This is the sunset view from a hilltop overlooking the city of Cairo. I took this with my cellphone camera during my last trip to Egypt Dec 2009/Jan 2010. Not a great shot, given the limitations of my lens and the overall lighting. I just like to think what the view means - a) I actually got to travel to Egypt, even though it was mostly for work, and b) The view from any height has a sense of majesty.

It was Father's Day last Sunday and I found little time to think about my own father. It was almost half a lifetime ago when he passed away, and yet pausing to think about him on some basis is like looking at myself at the mirror for ten straight minutes. I don't have that kind of vanity. I just fall into the habit of acting and speaking the way I remember him doing. To honor him is to do right by what I was given. I may not have had the privileges of some, but I was privileged with the desire to learn.

So what's the connection with Egypt? Nothing really, except that I am happy to cross it off from the places I want to visit. One takeaway from being an expatriate worker is to enrich one's life and perspective from the viewpoints of one's hosts. Egypt takes pride in its ancient traditions. This is all well and good if that legacy is still active in this current generation.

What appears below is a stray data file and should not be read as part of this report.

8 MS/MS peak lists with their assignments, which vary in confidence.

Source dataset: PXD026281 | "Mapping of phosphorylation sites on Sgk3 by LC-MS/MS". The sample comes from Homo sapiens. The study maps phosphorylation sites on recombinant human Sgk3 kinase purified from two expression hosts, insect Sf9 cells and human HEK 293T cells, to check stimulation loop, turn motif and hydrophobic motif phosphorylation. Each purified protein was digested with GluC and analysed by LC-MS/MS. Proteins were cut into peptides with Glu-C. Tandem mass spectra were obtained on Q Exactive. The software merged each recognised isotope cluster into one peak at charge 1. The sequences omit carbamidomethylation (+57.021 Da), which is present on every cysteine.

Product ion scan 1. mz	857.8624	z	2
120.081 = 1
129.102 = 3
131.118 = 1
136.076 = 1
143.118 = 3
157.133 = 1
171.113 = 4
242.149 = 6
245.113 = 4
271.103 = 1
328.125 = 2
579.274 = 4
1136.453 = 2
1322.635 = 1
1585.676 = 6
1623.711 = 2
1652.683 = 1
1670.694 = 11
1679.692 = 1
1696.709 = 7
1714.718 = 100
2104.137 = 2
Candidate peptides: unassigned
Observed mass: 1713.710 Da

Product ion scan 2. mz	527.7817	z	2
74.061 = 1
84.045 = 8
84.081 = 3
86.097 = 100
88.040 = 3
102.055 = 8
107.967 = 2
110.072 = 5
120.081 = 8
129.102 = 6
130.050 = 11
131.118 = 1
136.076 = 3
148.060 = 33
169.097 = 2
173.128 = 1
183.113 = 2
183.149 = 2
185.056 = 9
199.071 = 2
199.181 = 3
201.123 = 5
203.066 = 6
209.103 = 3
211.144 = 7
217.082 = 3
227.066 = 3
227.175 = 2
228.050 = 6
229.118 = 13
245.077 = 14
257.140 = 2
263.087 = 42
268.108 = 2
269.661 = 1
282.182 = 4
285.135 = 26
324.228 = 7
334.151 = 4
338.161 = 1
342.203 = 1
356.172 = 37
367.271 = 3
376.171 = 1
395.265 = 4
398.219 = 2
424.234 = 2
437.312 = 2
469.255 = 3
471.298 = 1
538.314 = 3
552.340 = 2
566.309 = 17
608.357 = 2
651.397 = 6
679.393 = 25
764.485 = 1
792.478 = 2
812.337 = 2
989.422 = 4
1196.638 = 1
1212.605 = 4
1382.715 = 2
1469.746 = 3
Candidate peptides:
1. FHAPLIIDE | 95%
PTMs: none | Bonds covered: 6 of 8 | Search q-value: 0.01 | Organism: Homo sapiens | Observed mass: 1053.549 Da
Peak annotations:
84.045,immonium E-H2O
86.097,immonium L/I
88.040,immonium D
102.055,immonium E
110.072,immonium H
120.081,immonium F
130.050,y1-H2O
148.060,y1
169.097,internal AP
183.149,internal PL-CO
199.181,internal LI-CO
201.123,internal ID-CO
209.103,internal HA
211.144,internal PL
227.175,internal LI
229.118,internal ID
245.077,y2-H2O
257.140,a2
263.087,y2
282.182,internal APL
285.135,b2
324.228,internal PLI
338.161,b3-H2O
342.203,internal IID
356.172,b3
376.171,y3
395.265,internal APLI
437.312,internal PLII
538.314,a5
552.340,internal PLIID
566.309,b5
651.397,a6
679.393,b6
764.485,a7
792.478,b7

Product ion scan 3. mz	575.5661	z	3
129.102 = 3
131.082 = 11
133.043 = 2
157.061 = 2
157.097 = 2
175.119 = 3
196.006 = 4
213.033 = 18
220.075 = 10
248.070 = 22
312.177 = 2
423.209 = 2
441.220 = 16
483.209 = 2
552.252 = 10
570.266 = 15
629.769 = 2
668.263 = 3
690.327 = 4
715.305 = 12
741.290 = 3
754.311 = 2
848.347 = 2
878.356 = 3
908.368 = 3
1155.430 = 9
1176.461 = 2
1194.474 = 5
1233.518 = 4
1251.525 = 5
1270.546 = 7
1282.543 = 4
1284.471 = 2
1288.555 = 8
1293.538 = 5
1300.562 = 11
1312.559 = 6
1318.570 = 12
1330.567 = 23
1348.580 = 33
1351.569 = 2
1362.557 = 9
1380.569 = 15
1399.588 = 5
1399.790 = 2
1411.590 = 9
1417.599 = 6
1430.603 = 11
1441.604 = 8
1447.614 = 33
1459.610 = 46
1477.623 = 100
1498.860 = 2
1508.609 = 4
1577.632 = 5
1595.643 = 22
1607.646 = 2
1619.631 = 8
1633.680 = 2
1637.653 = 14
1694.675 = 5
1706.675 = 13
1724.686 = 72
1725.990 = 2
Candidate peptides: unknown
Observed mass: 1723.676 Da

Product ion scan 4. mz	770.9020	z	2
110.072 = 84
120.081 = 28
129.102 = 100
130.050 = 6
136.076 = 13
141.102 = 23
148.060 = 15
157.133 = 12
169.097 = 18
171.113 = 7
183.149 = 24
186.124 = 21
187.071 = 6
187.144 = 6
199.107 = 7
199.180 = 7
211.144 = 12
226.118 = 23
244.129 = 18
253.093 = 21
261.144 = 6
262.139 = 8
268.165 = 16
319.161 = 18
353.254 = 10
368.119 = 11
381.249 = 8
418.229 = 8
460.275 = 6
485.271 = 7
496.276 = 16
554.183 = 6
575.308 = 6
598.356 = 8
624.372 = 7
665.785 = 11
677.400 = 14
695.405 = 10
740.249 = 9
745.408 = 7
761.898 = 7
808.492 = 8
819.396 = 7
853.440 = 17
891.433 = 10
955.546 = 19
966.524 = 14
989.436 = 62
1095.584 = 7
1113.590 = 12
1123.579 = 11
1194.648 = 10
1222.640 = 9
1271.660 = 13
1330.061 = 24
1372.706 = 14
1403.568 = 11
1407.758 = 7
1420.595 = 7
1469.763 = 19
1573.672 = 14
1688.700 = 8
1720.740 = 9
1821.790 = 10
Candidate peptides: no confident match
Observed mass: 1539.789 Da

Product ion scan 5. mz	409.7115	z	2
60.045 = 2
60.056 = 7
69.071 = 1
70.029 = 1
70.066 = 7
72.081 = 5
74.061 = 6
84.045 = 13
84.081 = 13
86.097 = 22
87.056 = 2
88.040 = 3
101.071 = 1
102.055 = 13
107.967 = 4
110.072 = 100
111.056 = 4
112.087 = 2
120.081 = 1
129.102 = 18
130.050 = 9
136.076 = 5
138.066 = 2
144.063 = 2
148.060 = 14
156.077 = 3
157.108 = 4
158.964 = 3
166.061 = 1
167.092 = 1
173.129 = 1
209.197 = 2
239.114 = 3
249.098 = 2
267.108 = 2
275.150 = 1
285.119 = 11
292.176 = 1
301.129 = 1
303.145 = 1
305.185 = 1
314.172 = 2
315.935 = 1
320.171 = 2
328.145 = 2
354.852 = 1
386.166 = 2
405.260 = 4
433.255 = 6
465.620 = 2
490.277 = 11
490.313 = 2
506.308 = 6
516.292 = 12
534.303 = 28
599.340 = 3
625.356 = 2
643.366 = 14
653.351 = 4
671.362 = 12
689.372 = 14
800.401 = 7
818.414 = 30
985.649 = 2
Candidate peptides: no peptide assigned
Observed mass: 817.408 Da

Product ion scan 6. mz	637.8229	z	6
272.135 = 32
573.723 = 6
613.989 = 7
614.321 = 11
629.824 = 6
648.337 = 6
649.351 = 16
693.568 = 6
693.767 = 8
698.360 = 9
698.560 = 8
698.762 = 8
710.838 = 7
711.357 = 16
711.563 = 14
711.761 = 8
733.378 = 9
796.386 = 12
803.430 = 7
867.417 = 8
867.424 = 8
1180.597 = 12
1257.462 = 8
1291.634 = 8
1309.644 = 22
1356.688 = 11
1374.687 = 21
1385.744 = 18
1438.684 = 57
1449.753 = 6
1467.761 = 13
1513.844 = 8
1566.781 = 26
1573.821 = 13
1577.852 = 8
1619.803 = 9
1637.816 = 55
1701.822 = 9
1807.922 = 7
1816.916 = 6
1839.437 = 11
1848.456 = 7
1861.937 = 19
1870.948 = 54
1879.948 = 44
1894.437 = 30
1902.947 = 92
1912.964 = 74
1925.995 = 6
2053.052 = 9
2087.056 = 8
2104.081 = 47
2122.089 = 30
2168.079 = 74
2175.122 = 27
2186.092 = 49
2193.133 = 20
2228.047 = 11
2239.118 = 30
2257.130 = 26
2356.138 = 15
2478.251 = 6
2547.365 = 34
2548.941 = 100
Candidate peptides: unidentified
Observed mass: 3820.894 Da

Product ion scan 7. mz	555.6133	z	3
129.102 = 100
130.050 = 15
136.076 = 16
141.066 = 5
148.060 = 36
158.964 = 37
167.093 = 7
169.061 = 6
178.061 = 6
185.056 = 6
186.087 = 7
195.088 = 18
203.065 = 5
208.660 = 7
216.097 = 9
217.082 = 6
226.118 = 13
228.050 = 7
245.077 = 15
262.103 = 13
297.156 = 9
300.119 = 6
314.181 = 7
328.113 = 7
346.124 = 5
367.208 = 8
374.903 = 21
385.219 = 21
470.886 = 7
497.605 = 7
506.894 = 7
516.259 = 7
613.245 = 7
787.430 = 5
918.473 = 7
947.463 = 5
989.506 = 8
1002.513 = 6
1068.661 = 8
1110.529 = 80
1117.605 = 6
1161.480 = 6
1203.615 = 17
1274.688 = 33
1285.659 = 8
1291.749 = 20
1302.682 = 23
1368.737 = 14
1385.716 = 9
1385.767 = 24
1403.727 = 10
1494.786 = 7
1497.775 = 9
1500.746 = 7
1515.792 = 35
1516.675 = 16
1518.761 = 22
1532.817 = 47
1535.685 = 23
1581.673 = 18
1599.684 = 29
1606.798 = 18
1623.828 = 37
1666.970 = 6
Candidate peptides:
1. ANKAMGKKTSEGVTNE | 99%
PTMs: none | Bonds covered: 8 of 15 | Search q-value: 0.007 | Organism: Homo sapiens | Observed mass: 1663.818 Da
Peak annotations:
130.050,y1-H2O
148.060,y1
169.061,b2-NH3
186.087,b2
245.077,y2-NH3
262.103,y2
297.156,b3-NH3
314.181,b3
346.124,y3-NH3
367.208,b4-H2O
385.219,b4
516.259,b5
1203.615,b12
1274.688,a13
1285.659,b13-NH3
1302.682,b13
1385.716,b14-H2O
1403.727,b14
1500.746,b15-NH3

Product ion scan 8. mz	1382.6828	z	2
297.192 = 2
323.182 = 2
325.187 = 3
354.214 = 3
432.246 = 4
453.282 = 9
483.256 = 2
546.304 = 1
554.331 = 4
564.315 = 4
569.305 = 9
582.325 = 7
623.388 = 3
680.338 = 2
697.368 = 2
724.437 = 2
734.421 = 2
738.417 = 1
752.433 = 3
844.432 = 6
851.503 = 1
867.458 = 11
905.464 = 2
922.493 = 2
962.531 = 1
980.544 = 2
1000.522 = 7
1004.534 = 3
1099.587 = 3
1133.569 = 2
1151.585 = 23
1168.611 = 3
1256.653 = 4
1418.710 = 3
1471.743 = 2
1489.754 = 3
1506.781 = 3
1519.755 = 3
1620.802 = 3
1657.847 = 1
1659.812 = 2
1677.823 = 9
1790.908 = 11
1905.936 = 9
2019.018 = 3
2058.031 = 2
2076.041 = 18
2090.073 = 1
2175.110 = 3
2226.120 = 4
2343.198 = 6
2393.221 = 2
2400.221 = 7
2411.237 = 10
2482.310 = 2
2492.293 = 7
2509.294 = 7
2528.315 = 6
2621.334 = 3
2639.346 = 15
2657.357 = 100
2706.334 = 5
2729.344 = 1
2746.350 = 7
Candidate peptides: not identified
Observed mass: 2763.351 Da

Monday, June 20, 2011

On the Rails

I arrived in Riyadh in the full eye of a sandstorm. I traveled on Saturday afternoon from Dammam and was due in Riyadh in the early evening.

It was my first real ride on an independently-powered train (as opposed to the light rail systems used in mass transportation) and I would say IT WAS A BLAST.

Not an earthshaking thing by any means of course, but it satisfied my initial curiosity about trains. It also helps that some of my most enjoyable moments in movies are about trains or had trains as settings: Silver Streak, Murder on the Orient Express, Narrow Margin, Manchurian Horror Express (outside the Philippines, it was known simply as "Horror Express"), Before Sunrise, and Unstoppable, among others.

Of course it isn't as cool as the movies make them out to be, but Saudi trains are fine by me. Even better than cramped airplane seats. One can complain about the speed but trains are really safe and the best mode of transport overland. I can only deplore why trains are not better utilized in the Philippines but that is a story for another day.

My recent posting is more operational and conceptual - a fact that dawned upon me the first day I came to work. After several years of being in this line of work, deciding what to do becomes less of a chore than proceeding on how to do it, and how soon. Which is the fun part - my brain will take a little backseat while I stick my nose into all the goings-on.